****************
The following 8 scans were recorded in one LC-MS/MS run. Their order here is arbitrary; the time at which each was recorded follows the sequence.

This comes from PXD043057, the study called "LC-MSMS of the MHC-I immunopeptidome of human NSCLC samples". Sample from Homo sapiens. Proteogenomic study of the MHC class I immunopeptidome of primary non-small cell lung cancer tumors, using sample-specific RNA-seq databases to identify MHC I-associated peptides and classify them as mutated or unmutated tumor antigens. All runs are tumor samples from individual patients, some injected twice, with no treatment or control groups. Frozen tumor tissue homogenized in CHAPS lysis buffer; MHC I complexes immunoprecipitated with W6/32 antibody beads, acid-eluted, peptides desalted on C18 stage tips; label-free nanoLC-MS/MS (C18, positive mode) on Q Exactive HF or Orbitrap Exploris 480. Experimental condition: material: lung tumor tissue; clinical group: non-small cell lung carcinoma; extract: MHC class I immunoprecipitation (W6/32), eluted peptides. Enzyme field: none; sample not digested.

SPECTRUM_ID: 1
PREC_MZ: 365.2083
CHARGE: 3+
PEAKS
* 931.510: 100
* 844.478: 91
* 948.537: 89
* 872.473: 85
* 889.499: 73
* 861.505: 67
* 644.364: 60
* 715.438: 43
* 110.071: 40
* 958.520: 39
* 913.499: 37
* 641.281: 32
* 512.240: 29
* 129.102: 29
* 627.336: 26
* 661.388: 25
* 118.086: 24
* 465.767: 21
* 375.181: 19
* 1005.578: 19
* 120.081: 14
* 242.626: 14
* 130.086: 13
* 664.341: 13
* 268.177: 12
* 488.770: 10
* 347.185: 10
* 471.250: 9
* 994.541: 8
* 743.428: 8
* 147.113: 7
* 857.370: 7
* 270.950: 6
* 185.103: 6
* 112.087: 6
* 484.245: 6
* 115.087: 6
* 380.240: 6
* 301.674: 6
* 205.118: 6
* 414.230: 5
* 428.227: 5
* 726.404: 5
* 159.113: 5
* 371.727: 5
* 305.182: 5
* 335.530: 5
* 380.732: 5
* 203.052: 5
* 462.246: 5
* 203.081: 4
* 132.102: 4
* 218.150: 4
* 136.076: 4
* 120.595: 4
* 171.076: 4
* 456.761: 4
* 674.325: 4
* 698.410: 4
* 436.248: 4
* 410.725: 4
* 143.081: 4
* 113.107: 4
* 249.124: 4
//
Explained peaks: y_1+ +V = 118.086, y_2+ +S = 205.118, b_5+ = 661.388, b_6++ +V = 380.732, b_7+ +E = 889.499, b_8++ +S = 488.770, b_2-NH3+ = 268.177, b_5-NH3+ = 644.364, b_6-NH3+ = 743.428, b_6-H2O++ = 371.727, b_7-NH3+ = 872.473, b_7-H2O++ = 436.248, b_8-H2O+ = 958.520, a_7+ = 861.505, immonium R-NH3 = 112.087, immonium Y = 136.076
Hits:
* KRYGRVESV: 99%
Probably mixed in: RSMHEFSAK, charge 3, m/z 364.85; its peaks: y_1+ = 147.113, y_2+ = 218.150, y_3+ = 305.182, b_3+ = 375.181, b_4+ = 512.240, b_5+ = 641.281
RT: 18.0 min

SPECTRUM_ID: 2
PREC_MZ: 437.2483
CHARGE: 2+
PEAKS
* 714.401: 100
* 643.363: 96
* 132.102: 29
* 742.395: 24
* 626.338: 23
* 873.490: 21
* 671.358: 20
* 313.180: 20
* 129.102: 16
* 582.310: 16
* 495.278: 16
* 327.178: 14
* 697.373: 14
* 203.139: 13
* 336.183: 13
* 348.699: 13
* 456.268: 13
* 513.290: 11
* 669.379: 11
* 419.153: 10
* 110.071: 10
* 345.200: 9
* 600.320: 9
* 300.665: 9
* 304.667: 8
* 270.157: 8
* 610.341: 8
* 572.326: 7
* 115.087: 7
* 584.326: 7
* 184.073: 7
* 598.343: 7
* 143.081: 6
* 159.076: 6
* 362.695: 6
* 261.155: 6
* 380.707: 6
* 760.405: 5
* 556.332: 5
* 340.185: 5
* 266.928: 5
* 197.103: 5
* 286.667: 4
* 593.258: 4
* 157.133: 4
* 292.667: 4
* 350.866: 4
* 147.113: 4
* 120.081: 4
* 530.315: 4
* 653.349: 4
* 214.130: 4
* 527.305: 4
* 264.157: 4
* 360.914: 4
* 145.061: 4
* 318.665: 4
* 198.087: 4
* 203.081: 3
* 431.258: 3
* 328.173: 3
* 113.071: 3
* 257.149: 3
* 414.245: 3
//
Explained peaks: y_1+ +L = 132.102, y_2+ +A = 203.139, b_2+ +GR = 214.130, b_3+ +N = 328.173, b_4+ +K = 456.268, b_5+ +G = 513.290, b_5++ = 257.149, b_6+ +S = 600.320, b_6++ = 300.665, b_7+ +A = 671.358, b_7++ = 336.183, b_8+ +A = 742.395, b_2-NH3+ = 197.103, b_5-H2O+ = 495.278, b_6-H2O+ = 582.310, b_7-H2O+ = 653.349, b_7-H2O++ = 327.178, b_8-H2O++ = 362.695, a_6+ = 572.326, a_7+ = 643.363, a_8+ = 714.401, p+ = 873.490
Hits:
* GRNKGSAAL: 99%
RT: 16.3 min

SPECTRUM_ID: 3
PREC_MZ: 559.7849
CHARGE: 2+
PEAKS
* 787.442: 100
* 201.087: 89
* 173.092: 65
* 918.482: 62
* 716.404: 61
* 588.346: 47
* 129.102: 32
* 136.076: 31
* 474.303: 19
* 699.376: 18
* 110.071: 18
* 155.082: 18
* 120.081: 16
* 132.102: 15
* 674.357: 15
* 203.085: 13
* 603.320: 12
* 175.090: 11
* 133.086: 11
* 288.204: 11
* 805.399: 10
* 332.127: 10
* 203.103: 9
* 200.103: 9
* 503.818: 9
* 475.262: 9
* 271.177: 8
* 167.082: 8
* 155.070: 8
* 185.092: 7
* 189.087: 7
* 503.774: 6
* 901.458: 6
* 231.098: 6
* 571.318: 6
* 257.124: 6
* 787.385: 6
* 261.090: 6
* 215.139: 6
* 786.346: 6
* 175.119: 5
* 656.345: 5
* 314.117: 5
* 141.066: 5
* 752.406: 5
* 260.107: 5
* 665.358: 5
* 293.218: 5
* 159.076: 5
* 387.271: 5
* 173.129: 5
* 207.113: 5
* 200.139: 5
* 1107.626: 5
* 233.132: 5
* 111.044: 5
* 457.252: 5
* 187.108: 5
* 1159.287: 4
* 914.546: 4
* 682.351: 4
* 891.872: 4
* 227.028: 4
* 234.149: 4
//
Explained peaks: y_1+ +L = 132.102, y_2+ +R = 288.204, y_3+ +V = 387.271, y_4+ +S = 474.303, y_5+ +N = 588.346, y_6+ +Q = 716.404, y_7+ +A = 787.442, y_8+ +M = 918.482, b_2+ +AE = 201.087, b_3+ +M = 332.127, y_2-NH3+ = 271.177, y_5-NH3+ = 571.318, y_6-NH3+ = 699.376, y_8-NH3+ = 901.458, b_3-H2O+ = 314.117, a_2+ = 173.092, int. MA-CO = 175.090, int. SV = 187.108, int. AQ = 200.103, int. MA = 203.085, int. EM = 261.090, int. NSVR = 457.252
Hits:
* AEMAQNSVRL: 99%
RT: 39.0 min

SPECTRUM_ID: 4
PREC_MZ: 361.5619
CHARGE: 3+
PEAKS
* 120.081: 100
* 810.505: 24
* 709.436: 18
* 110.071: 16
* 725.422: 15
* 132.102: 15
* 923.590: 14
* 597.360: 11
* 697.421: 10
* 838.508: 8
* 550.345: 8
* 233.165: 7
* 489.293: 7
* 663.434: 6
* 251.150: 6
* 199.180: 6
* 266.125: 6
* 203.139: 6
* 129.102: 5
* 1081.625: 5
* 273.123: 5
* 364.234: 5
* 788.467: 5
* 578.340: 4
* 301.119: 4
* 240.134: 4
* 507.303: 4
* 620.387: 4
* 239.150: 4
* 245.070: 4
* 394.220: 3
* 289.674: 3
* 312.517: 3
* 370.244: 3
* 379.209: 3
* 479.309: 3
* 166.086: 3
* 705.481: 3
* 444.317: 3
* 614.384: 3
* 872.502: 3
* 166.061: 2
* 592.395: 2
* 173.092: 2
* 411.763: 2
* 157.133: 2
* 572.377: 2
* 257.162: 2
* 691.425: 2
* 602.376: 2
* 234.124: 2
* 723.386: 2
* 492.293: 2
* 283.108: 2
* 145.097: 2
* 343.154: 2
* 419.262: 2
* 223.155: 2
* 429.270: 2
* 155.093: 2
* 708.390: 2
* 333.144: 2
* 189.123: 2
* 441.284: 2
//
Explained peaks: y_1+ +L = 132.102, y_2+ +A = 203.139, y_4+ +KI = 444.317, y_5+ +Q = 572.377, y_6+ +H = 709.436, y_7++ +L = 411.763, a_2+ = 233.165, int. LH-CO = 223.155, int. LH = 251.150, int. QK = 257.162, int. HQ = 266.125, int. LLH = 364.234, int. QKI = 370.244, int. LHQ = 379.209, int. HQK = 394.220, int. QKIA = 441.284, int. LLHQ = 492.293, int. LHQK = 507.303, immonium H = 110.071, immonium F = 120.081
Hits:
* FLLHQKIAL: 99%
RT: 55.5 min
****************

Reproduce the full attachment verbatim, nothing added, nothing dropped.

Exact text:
The following 8 scans were recorded in one LC-MS/MS run. Their order here is arbitrary; the time at which each was recorded follows the sequence.

This comes from PXD043057, the study called "LC-MSMS of the MHC-I immunopeptidome of human NSCLC samples". Sample from Homo sapiens. Proteogenomic study of the MHC class I immunopeptidome of primary non-small cell lung cancer tumors, using sample-specific RNA-seq databases to identify MHC I-associated peptides and classify them as mutated or unmutated tumor antigens. All runs are tumor samples from individual patients, some injected twice, with no treatment or control groups. Frozen tumor tissue homogenized in CHAPS lysis buffer; MHC I complexes immunoprecipitated with W6/32 antibody beads, acid-eluted, peptides desalted on C18 stage tips; label-free nanoLC-MS/MS (C18, positive mode) on Q Exactive HF or Orbitrap Exploris 480. Experimental condition: material: lung tumor tissue; clinical group: non-small cell lung carcinoma; extract: MHC class I immunoprecipitation (W6/32), eluted peptides. Enzyme field: none; sample not digested.

SPECTRUM_ID: 1
PREC_MZ: 365.2083
CHARGE: 3+
PEAKS
* 931.510: 100
* 844.478: 91
* 948.537: 89
* 872.473: 85
* 889.499: 73
* 861.505: 67
* 644.364: 60
* 715.438: 43
* 110.071: 40
* 958.520: 39
* 913.499: 37
* 641.281: 32
* 512.240: 29
* 129.102: 29
* 627.336: 26
* 661.388: 25
* 118.086: 24
* 465.767: 21
* 375.181: 19
* 1005.578: 19
* 120.081: 14
* 242.626: 14
* 130.086: 13
* 664.341: 13
* 268.177: 12
* 488.770: 10
* 347.185: 10
* 471.250: 9
* 994.541: 8
* 743.428: 8
* 147.113: 7
* 857.370: 7
* 270.950: 6
* 185.103: 6
* 112.087: 6
* 484.245: 6
* 115.087: 6
* 380.240: 6
* 301.674: 6
* 205.118: 6
* 414.230: 5
* 428.227: 5
* 726.404: 5
* 159.113: 5
* 371.727: 5
* 305.182: 5
* 335.530: 5
* 380.732: 5
* 203.052: 5
* 462.246: 5
* 203.081: 4
* 132.102: 4
* 218.150: 4
* 136.076: 4
* 120.595: 4
* 171.076: 4
* 456.761: 4
* 674.325: 4
* 698.410: 4
* 436.248: 4
* 410.725: 4
* 143.081: 4
* 113.107: 4
* 249.124: 4
//
Explained peaks: y_1+ +V = 118.086, y_2+ +S = 205.118, b_5+ = 661.388, b_6++ +V = 380.732, b_7+ +E = 889.499, b_8++ +S = 488.770, b_2-NH3+ = 268.177, b_5-NH3+ = 644.364, b_6-NH3+ = 743.428, b_6-H2O++ = 371.727, b_7-NH3+ = 872.473, b_7-H2O++ = 436.248, b_8-H2O+ = 958.520, a_7+ = 861.505, immonium R-NH3 = 112.087, immonium Y = 136.076
Hits:
* KRYGRVESV: 99%
Probably mixed in: RSMHEFSAK, charge 3, m/z 364.85; its peaks: y_1+ = 147.113, y_2+ = 218.150, y_3+ = 305.182, b_3+ = 375.181, b_4+ = 512.240, b_5+ = 641.281
RT: 18.0 min

SPECTRUM_ID: 2
PREC_MZ: 437.2483
CHARGE: 2+
PEAKS
* 714.401: 100
* 643.363: 96
* 132.102: 29
* 742.395: 24
* 626.338: 23
* 873.490: 21
* 671.358: 20
* 313.180: 20
* 129.102: 16
* 582.310: 16
* 495.278: 16
* 327.178: 14
* 697.373: 14
* 203.139: 13
* 336.183: 13
* 348.699: 13
* 456.268: 13
* 513.290: 11
* 669.379: 11
* 419.153: 10
* 110.071: 10
* 345.200: 9
* 600.320: 9
* 300.665: 9
* 304.667: 8
* 270.157: 8
* 610.341: 8
* 572.326: 7
* 115.087: 7
* 584.326: 7
* 184.073: 7
* 598.343: 7
* 143.081: 6
* 159.076: 6
* 362.695: 6
* 261.155: 6
* 380.707: 6
* 760.405: 5
* 556.332: 5
* 340.185: 5
* 266.928: 5
* 197.103: 5
* 286.667: 4
* 593.258: 4
* 157.133: 4
* 292.667: 4
* 350.866: 4
* 147.113: 4
* 120.081: 4
* 530.315: 4
* 653.349: 4
* 214.130: 4
* 527.305: 4
* 264.157: 4
* 360.914: 4
* 145.061: 4
* 318.665: 4
* 198.087: 4
* 203.081: 3
* 431.258: 3
* 328.173: 3
* 113.071: 3
* 257.149: 3
* 414.245: 3
//
Explained peaks: y_1+ +L = 132.102, y_2+ +A = 203.139, b_2+ +GR = 214.130, b_3+ +N = 328.173, b_4+ +K = 456.268, b_5+ +G = 513.290, b_5++ = 257.149, b_6+ +S = 600.320, b_6++ = 300.665, b_7+ +A = 671.358, b_7++ = 336.183, b_8+ +A = 742.395, b_2-NH3+ = 197.103, b_5-H2O+ = 495.278, b_6-H2O+ = 582.310, b_7-H2O+ = 653.349, b_7-H2O++ = 327.178, b_8-H2O++ = 362.695, a_6+ = 572.326, a_7+ = 643.363, a_8+ = 714.401, p+ = 873.490
Hits:
* GRNKGSAAL: 99%
RT: 16.3 min

SPECTRUM_ID: 3
PREC_MZ: 559.7849
CHARGE: 2+
PEAKS
* 787.442: 100
* 201.087: 89
* 173.092: 65
* 918.482: 62
* 716.404: 61
* 588.346: 47
* 129.102: 32
* 136.076: 31
* 474.303: 19
* 699.376: 18
* 110.071: 18
* 155.082: 18
* 120.081: 16
* 132.102: 15
* 674.357: 15
* 203.085: 13
* 603.320: 12
* 175.090: 11
* 133.086: 11
* 288.204: 11
* 805.399: 10
* 332.127: 10
* 203.103: 9
* 200.103: 9
* 503.818: 9
* 475.262: 9
* 271.177: 8
* 167.082: 8
* 155.070: 8
* 185.092: 7
* 189.087: 7
* 503.774: 6
* 901.458: 6
* 231.098: 6
* 571.318: 6
* 257.124: 6
* 787.385: 6
* 261.090: 6
* 215.139: 6
* 786.346: 6
* 175.119: 5
* 656.345: 5
* 314.117: 5
* 141.066: 5
* 752.406: 5
* 260.107: 5
* 665.358: 5
* 293.218: 5
* 159.076: 5
* 387.271: 5
* 173.129: 5
* 207.113: 5
* 200.139: 5
* 1107.626: 5
* 233.132: 5
* 111.044: 5
* 457.252: 5
* 187.108: 5
* 1159.287: 4
* 914.546: 4
* 682.351: 4
* 891.872: 4
* 227.028: 4
* 234.149: 4
//
Explained peaks: y_1+ +L = 132.102, y_2+ +R = 288.204, y_3+ +V = 387.271, y_4+ +S = 474.303, y_5+ +N = 588.346, y_6+ +Q = 716.404, y_7+ +A = 787.442, y_8+ +M = 918.482, b_2+ +AE = 201.087, b_3+ +M = 332.127, y_2-NH3+ = 271.177, y_5-NH3+ = 571.318, y_6-NH3+ = 699.376, y_8-NH3+ = 901.458, b_3-H2O+ = 314.117, a_2+ = 173.092, int. MA-CO = 175.090, int. SV = 187.108, int. AQ = 200.103, int. MA = 203.085, int. EM = 261.090, int. NSVR = 457.252
Hits:
* AEMAQNSVRL: 99%
RT: 39.0 min

SPECTRUM_ID: 4
PREC_MZ: 361.5619
CHARGE: 3+
PEAKS
* 120.081: 100
* 810.505: 24
* 709.436: 18
* 110.071: 16
* 725.422: 15
* 132.102: 15
* 923.590: 14
* 597.360: 11
* 697.421: 10
* 838.508: 8
* 550.345: 8
* 233.165: 7
* 489.293: 7
* 663.434: 6
* 251.150: 6
* 199.180: 6
* 266.125: 6
* 203.139: 6
* 129.102: 5
* 1081.625: 5
* 273.123: 5
* 364.234: 5
* 788.467: 5
* 578.340: 4
* 301.119: 4
* 240.134: 4
* 507.303: 4
* 620.387: 4
* 239.150: 4
* 245.070: 4
* 394.220: 3
* 289.674: 3
* 312.517: 3
* 370.244: 3
* 379.209: 3
* 479.309: 3
* 166.086: 3
* 705.481: 3
* 444.317: 3
* 614.384: 3
* 872.502: 3
* 166.061: 2
* 592.395: 2
* 173.092: 2
* 411.763: 2
* 157.133: 2
* 572.377: 2
* 257.162: 2
* 691.425: 2
* 602.376: 2
* 234.124: 2
* 723.386: 2
* 492.293: 2
* 283.108: 2
* 145.097: 2
* 343.154: 2
* 419.262: 2
* 223.155: 2
* 429.270: 2
* 155.093: 2
* 708.390: 2
* 333.144: 2
* 189.123: 2
* 441.284: 2
//
Explained peaks: y_1+ +L = 132.102, y_2+ +A = 203.139, y_4+ +KI = 444.317, y_5+ +Q = 572.377, y_6+ +H = 709.436, y_7++ +L = 411.763, a_2+ = 233.165, int. LH-CO = 223.155, int. LH = 251.150, int. QK = 257.162, int. HQ = 266.125, int. LLH = 364.234, int. QKI = 370.244, int. LHQ = 379.209, int. HQK = 394.220, int. QKIA = 441.284, int. LLHQ = 492.293, int. LHQK = 507.303, immonium H = 110.071, immonium F = 120.081
Hits:
* FLLHQKIAL: 99%
RT: 55.5 min